Our brother in performance improvement, Joe H. Harless, 71, a key figure since the mid-1960s in the development of human performance technology at NSPI and ISPI, passed away while on a family vacation on October 4, 2012. Spearheaded by Guy Wallace, the November/December issue of Performance Improvement journal will feature a tribute to Joe. To get us started, Erica Keeps, Jeanne Farrington, and Carol Panza have shared their reflections below. Please join in the dialog by leaving your fondest memory of Joe Harless.

I met Joe Harless at the first ISPI conference I attended. I was very impressed with the time he gave me and the knowledge he shared even though I was a newcomer. His passion and dedication to the field inspired me. His humor and wit intrigued me. He became a guide and professional to emulate. Our relationship was one of friendship. I will miss Joe.
–Erica Keeps

I met Joe many years ago when I took his Job Aids Workshop in Atlanta. There was Joe, bigger than life, enthusiastic to the max, and sure he was right about whatever he taught us. He practiced what he preached, and everything was thoroughly explained, diagrammed, and practiced. His course notebook sits on my shelf, and I’ve referred to it more than just a few times in the intervening years. Joe was a trailblazer in our field, and more than that, he had an overarching desire to make things better. Encouraging to newcomers and to all, Joe’s zest for our field (and for life in general) were always inspiring. I’m so thankful I met Joe early in my career, and that I had a chance to learn from him at many NSPI/ISPI events after that. I remember him fondly, and I’m sorry he had to leave us so soon.
–Jeanne Farrington

I can still remember the first time I actually spoke to Joe, face-to-face. It must have been more than 20 years ago. I certainly knew Joe’s work, of course, (Who didn’t?) and heard him speak many times. In short, like many others, I learned from Joe. I also learned about him from one of his teachers, Tom Gilbert. But, I hadn’t been introduced to the legendary Joe Harless. Then, a colleague of mine from New Jersey asked me to say hello to Joe on her behalf (She was a longtime client and associate of Joe’s.) at the Annual Conference.

I actually assumed it would be unlikely I would have an opportunity to speak to Joe, who always had a big following at conferences. And, just walking up to someone of his stature seemed a little cheeky. However, as luck would have it, during the conference, one afternoon, I found myself in a big open reception-type area in front of a ballroom, where there was only one other person present . . . Joe Harless. Somehow I summoned the courage to introduce myself and pass along the greetings from my colleague, after first apologizing for the intrusion. I took the opportunity to express my admiration and thank Joe for sharing his immense wisdom. (Like so many, I was a fan.) He responded by saying he had read everything I had written and was fan. I was stunned and don’t know how I kept from falling on the floor.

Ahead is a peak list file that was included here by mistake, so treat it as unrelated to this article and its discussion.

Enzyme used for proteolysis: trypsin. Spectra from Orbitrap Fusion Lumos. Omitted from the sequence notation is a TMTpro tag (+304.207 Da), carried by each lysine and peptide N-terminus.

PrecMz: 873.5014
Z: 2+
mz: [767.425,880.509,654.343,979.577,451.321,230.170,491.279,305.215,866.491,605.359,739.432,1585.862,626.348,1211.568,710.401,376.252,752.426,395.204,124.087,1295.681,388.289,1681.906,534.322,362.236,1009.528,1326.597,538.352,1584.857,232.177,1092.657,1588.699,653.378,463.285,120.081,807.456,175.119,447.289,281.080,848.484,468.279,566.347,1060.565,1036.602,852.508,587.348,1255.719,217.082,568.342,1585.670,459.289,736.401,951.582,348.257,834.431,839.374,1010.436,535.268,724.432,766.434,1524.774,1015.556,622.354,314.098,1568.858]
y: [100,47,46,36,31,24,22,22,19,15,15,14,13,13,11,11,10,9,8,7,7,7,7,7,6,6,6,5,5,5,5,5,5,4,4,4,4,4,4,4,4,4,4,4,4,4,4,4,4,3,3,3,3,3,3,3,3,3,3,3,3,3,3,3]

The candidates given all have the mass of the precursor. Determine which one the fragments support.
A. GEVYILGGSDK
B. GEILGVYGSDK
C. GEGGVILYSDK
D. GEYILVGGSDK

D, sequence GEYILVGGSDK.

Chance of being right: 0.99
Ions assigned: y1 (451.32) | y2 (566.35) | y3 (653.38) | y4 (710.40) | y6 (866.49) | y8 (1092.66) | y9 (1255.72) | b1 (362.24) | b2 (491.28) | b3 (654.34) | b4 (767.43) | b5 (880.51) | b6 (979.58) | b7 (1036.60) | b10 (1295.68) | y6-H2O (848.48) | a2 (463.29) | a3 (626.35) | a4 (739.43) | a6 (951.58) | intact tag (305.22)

I share that with you all only because it strikes me as characteristic of truly great people to broadly, actively, and continuously seek out and consider the ideas of a broad range of people. That Joe had read stuff of mine, tells me he must have had lots of time on his hands back then! I will always be grateful to my colleague from NJ, because if she had not tasked me with passing her greetings along to Joe Harless, I doubt I would have had the nerve to approach him. He was a big burly man who was genuinely caring, with incredible humor, great wisdom, absolutely straightforward in his approach, and a truly generous spirit. After that first meeting, every time I saw Joe, he gave me a big bear hug and treated me like family. It’s hard to believe he’s gone. As many have said, I deeply appreciate the opportunity I had to meet this incredibly unique and valuable professional and get to know him, just a little.
–Carol Panza